• “Threshing grain in the Great Judith Basin near Hobson, Montana," 1910. Courtesy of the Hobson Community Library via Big Sky Country Digital Network.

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    Threshing Grain
    • Date
    • 1910
    • Creator
    • Cook & Dunn.
    • Description
    • This postcard depicts a threshing machine in operation in the Judith Basin near Hobson, Fergus County, Mont.
    • Rights
    • Https://creativecommons.org/publicdomain/mark/1.0/.
    • Partner
    • Big Sky Country Digital Network
    • Contributing Institution
    • Hobson Library

  • Stacking hay in the Judith Basin in the high production year of 1915. Courtesy of the Hobson Community Library via Big Sky Country Digital Network.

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    Stacking Hay
    • Date
    • 1915
    • Creator
    • Unknown.
    • Description
    • This is a photo of stacking hay in the Judith Basin.
    • Rights
    • Https://creativecommons.org/publicdomain/mark/1.0/.
    • Partner
    • Big Sky Country Digital Network
    • Contributing Institution
    • Hobson Library

  • Large machinery and workers in the field farming near Havre, Montana, 1920. Courtesy of the University of Montana - Maureen and Mike Mansfield Library via Big Sky Country Digital Network.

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    Farming near Havre, Montana
    • Date
    • 1919
    • Description
    • Large machinery and workers in the field farming near Havre, Montana. Hay wagons are pulled by horses. Men ride on a large tractor.
    • Standardized Rights Statement
    • http://rightsstatements.org/vocab/CNE/1.0/.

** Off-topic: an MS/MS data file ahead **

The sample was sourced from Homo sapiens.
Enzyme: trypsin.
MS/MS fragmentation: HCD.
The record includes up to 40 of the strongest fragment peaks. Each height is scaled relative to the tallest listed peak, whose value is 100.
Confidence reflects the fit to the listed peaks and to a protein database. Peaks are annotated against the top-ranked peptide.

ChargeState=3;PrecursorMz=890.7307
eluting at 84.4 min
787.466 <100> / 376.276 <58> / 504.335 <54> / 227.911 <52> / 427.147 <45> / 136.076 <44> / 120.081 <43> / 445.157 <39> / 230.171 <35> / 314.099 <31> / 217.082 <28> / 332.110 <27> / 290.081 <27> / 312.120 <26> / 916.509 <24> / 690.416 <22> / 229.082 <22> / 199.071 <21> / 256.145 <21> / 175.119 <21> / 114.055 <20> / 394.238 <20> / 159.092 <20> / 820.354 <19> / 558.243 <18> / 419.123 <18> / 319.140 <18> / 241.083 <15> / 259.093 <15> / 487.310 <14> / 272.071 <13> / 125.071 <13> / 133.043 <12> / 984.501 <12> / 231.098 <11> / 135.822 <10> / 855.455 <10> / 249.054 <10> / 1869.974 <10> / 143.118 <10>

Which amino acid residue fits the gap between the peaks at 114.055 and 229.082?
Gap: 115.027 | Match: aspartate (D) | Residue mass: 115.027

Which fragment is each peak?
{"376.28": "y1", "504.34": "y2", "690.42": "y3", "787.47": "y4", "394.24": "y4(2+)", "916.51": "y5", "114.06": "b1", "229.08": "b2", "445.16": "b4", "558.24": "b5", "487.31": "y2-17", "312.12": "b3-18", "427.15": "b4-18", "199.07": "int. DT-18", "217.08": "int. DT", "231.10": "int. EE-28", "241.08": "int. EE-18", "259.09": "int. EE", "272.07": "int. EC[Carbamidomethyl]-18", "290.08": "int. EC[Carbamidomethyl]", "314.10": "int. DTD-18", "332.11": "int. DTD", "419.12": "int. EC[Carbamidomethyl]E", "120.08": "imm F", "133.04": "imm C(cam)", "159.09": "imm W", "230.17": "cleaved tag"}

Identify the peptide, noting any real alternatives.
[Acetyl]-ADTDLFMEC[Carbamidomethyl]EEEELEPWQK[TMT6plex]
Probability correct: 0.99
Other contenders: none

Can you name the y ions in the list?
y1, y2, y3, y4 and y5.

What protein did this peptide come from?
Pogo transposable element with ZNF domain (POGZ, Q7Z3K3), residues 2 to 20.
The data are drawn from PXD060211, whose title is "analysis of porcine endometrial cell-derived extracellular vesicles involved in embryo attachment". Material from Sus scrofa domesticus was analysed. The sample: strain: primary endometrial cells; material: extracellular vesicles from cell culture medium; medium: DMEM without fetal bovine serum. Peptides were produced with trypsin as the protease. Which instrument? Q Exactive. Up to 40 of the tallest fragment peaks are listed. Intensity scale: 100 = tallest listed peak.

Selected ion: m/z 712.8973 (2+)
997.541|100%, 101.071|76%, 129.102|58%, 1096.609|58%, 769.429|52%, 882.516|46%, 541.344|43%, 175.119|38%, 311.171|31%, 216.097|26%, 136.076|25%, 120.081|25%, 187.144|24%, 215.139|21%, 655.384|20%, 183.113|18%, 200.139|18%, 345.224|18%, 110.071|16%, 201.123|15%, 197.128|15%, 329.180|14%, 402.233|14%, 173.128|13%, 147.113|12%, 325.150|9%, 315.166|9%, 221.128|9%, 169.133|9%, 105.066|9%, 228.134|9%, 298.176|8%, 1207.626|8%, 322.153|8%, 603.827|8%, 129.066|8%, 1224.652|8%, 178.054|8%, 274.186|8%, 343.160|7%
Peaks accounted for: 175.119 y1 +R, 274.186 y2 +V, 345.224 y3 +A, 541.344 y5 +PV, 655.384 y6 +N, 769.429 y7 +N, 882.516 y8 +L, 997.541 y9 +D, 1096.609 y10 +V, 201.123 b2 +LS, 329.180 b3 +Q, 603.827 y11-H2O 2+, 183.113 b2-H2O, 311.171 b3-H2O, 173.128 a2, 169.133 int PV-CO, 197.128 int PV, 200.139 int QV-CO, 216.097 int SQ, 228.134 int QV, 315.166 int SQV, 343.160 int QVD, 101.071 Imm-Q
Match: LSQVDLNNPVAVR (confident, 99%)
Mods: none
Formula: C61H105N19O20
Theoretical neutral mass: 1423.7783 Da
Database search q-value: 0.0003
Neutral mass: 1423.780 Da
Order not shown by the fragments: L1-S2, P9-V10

• Partner
    • Big Sky Country Digital Network
    • Contributing Institution
    • University of Montana--Missoula. Mansfield Library

  • World War I poster depicting immigrants aboard a ship passing the Statue of Liberty, 1917. "Food will win the war. You came here seeking freedom. You must now help to preserve it. Wheat is needed for the allies. Waste nothing." Courtesy of the North Carolina Department of Natural and Cultural Resources via North Carolina Digital Heritage Center.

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    Food Will Win the War
    • Date
    • 1917
    • Creator
    • Chambers, Charles Edward, ca. 1883-1941.
    • Description
    • Immigrants aboard a ship passing the Statue of Liberty. Text: "Food will win the war. You came here seeking freedom. You must now help to preserve it. Wheat is needed for the allies. Waste nothing." Poster is number 18 in a series.
    • Rights
    • The SA of NC considers this item in the public domain by U.S. law but responsibility for permissions rests with researchers.;
    • Partner
    • North Carolina Digital Heritage Center
    • Contributing Institution
    • North Carolina Department of Natural and Cultural Resources

Boom to Bust

During the boom years of 1909-1919, homesteaders filed claims on twenty-five million acres in Montana. Montana's climate was in a wet cycle from 1909 to 1917, which encouraged homesteaders to flock to Montana for the free land and set to work farming and developing farming methods. Money poured into the state to encourage the development of irrigation projects. Other farmers worked to develop dryland farming techniques. James J. Hill, owner of the Great Northern Railroad, sponsored dryland farming conferences and exhibitions.

Hardy Webster Campbell promoted subsurface compacting, a method of plowing that firmly packed the loose soil at the bottom of a furrow so it would hold water where the roots developed. Then the top two to three inches were tilled into a loose, dry layer. Researchers at Montana Agricultural College, now Montana State University, advocated against use of this method, but many farmers put it into practice. Homesteaders learned over time how detrimental their farming methods were to the land because their nutrient-rich topsoil blew away in Montana's heavy winds.

When the United States entered World War I in 1917, farmers' markets expanded once again. The government pushed farmers to increase production to meet the demands of a nation at war with slogans such as "Food will win the war." Farmers borrowed money to buy land and equipment. When the war ended, many farmers were deep in debt. The wet cycle of Montana's climate ended bringing fires, drought, and locusts. Between 1921 and 1925 at least half of the farmers in Montana lost their farms. Farmers who were successful in keeping and enlarging their holdings improved farming practices through the use of better methods and improved equipment.